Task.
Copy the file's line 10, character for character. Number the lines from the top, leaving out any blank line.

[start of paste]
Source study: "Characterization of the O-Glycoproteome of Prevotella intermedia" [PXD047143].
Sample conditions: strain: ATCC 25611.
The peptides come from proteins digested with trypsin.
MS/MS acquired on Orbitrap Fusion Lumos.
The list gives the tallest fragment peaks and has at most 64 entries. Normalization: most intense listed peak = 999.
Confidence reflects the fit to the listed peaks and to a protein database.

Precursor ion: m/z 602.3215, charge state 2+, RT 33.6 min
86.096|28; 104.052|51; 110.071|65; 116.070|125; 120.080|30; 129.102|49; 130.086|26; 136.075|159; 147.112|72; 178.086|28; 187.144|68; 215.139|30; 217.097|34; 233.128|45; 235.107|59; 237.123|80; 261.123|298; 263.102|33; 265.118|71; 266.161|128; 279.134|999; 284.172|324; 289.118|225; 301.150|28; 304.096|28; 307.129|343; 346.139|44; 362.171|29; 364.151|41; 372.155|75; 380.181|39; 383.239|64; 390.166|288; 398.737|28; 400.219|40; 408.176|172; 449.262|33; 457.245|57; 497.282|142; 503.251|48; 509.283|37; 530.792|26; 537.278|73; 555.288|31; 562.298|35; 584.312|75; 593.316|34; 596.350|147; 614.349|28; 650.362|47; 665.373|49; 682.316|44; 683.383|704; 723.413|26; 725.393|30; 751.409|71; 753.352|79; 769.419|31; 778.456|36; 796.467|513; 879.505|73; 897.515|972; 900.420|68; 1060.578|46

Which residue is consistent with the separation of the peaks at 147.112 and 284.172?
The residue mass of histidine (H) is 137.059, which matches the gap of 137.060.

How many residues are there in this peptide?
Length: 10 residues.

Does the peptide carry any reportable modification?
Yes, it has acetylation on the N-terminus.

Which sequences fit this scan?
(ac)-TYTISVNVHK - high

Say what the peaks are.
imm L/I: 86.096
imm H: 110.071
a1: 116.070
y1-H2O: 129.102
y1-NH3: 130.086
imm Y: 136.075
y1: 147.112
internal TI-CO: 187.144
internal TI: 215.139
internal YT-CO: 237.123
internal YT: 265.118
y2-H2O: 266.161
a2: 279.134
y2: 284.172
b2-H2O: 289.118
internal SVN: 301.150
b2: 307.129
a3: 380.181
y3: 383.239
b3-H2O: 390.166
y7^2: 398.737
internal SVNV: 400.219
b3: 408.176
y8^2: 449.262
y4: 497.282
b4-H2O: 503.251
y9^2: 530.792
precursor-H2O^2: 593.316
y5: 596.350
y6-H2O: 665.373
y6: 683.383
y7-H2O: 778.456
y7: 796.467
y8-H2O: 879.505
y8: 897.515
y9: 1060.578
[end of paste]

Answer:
The residue mass of histidine (H) is 137.059, which matches the gap of 137.060.